|Distance:||1 miles (1.6 km)|
|Meets:||B31, C95, C96|
|Route outline (key)|
The C102 is a famous road on Jersey. Even if its number isn't widely known, many people will have heard of the hill climb course at Boulay Bay on the island's north coast, and the C102 is that road. Going downhill, the route starts at a crossroads on the B31 to the east of Trinity Village and heads north to a T junction with the C96, Immediately to the north of this is a fork, where the C102 sweeps down the first big hairpin bend, whilst the right turn is a steeper route down the hill. This fork seems to be the end of the hill climb course.
The road is cut into the hillside as it descends, and seems fairly gentle on the way down, but it is much more challenging on the way up. From the first fork, the runs north west, before sweeping round the fist hairpin and heading back to the east. Two further hairpins follow, the second less severe, and then you are lulled into a false sense of security as the road follows a gentle left hander. Soon after, however, a sharp double bend winds around properties and then a large hotel comes into view ahead, quickly followed by the sea as the road curves round to the left to the small car park above the beach. This is the start of the course, as while the road continues a little further round to the harbour wall, it is a dead end and more or less level beyond the car park area.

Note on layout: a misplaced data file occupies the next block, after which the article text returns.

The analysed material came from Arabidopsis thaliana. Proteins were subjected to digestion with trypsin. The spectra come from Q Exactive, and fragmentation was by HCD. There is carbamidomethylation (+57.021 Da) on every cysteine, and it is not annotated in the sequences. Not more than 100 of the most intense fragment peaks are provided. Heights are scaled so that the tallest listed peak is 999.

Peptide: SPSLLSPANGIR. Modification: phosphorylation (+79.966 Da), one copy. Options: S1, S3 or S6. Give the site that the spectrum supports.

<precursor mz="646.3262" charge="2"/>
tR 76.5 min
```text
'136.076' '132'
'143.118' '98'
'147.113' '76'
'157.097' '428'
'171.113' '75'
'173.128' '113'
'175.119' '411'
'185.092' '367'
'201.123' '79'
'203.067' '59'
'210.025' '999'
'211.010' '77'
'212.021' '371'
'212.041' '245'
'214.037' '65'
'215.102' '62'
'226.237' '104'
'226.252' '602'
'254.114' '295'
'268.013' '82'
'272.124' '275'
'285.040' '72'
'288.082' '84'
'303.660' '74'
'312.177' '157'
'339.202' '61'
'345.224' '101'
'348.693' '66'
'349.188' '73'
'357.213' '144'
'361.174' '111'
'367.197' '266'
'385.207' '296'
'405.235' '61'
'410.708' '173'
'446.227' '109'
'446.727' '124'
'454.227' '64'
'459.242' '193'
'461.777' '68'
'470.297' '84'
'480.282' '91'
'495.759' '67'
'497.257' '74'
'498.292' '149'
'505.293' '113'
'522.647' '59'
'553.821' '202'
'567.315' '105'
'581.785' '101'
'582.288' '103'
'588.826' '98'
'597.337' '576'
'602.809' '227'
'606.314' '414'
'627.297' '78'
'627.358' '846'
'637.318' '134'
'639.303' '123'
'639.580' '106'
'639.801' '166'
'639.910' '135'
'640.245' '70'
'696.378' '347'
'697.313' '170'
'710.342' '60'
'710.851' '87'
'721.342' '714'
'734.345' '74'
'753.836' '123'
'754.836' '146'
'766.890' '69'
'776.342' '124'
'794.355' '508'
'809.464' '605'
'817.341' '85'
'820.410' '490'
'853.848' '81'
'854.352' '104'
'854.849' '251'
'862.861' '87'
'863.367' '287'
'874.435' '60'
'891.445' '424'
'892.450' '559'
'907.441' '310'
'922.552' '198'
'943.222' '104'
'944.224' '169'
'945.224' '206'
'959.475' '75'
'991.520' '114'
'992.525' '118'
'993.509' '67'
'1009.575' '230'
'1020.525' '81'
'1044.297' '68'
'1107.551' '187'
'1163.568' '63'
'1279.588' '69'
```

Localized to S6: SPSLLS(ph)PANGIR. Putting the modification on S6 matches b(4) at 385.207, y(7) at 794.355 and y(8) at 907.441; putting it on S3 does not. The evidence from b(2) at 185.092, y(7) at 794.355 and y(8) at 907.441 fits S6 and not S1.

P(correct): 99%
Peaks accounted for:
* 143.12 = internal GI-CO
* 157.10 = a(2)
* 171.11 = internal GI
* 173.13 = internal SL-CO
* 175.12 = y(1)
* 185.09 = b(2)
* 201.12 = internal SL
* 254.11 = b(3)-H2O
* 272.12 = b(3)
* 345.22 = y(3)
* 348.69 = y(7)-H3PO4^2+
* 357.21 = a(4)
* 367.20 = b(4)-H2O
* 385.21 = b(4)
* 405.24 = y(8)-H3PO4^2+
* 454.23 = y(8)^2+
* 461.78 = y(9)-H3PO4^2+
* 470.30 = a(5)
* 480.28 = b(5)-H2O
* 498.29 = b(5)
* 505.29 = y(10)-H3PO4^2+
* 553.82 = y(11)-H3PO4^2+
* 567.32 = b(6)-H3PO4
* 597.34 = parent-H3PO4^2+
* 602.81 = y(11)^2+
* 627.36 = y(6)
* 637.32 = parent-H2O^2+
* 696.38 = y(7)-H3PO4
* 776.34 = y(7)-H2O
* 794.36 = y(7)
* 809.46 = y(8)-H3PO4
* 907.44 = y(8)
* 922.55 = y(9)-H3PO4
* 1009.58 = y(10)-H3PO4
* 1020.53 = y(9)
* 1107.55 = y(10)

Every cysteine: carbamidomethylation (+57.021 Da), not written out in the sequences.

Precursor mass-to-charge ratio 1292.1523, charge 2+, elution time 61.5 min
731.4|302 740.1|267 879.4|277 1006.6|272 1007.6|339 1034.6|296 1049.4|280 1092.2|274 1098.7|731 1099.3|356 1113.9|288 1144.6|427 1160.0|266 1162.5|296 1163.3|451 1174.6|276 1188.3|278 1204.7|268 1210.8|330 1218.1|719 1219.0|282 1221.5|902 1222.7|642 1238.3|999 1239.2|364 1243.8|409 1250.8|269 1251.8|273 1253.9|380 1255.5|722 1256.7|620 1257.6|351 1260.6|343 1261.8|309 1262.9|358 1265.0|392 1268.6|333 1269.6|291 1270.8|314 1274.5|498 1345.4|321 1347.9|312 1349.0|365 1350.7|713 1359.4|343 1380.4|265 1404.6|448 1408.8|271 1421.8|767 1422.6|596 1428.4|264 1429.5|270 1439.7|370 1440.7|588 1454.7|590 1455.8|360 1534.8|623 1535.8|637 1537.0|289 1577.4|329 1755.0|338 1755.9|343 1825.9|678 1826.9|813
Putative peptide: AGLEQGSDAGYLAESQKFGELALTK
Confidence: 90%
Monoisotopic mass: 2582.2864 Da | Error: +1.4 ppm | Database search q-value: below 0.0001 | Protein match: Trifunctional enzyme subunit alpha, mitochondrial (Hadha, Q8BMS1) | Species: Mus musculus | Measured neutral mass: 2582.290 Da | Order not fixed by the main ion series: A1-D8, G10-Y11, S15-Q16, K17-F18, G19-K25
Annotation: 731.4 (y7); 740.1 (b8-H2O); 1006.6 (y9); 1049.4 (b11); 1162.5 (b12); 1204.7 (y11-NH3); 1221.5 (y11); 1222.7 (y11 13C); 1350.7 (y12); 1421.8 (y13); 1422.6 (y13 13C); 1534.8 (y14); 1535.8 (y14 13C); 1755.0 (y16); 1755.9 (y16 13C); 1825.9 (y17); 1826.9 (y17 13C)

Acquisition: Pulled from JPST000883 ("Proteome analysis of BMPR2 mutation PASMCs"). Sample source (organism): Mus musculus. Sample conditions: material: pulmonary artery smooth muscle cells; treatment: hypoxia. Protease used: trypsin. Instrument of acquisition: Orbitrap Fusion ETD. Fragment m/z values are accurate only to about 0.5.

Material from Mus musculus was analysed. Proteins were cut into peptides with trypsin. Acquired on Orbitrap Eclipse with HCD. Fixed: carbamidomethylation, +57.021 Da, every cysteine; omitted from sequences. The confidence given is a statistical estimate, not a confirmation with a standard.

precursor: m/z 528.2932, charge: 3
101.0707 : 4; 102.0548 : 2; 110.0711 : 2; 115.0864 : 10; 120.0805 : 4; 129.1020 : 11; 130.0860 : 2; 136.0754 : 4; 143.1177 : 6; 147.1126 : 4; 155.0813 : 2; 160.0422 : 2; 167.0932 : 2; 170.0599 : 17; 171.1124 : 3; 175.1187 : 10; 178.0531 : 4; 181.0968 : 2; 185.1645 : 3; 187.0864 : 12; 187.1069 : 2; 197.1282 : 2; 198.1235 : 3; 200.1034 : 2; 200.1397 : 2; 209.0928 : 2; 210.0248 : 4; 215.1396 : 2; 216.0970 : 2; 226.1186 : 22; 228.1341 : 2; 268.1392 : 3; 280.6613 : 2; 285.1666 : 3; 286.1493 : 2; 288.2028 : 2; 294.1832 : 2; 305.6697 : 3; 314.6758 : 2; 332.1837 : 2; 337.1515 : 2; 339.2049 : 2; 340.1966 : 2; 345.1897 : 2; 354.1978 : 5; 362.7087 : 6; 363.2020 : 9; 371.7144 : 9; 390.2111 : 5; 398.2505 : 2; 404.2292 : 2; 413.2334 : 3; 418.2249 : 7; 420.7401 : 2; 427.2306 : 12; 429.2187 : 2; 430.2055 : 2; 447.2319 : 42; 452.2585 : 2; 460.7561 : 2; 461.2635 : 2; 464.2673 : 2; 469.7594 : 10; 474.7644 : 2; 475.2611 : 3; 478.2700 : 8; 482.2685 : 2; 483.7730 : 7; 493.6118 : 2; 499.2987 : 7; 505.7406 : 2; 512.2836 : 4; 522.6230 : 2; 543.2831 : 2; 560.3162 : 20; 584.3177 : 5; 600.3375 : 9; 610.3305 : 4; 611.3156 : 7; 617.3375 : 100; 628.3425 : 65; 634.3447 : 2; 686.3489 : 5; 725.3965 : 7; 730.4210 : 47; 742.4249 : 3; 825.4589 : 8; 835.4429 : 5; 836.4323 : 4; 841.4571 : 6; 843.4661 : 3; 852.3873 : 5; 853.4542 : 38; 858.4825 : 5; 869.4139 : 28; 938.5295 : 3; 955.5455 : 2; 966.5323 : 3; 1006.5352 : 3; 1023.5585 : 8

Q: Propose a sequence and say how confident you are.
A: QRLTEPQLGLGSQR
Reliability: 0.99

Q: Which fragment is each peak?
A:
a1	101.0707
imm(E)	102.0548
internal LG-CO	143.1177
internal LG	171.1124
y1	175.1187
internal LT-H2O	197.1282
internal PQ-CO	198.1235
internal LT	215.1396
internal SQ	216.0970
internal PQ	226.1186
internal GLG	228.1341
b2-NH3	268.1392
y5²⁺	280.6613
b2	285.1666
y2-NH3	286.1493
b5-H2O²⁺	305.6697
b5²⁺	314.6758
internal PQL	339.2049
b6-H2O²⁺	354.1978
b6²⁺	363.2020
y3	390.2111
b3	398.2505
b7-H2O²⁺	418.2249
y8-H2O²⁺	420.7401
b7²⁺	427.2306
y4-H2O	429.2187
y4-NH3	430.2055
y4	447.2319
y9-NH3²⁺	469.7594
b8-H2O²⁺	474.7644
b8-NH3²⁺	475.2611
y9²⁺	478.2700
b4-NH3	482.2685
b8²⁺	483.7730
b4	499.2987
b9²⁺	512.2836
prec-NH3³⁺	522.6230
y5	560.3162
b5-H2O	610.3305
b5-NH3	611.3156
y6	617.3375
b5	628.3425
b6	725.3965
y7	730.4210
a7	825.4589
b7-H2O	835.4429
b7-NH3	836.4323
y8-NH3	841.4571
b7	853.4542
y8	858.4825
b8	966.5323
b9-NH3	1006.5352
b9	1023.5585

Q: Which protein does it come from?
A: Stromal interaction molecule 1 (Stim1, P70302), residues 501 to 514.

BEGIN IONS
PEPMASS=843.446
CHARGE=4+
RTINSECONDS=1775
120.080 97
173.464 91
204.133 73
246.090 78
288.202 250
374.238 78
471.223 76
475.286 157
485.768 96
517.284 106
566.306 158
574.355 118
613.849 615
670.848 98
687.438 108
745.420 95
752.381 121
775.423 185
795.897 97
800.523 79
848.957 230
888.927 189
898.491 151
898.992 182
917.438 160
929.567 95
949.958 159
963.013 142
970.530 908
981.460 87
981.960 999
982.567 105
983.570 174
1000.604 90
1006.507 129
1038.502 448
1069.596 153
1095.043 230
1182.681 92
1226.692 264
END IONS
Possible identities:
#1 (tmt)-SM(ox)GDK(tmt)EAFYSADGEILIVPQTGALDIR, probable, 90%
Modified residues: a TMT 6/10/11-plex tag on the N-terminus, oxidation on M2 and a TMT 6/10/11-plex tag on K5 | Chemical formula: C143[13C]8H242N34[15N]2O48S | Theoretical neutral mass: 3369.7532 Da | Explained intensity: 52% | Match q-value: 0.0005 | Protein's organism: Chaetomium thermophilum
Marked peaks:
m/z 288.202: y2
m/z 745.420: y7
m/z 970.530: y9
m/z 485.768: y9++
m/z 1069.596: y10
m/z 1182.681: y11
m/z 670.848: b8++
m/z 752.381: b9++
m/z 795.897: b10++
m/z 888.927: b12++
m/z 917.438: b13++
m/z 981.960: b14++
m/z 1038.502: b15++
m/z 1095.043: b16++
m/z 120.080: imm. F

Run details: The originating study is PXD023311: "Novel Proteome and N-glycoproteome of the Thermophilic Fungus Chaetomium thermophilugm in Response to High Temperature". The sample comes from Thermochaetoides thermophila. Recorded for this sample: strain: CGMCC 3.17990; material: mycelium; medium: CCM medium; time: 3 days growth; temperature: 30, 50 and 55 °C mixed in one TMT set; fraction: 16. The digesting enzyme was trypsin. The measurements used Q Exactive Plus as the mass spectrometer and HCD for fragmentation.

The road is used several times a year for a variety of hill climb events, some local, others part of the national championship. Along with Guernsey, they are unusual in being held on public roads, as mainland Britain has long prohibited such events. The course record currently equates to a fraction under 55mph, from a standing start, substantially over the blanket 40mph limit on Jersey, but nevertheless surprisingly slow when single seater, F1 (or lesser series) style cars compete.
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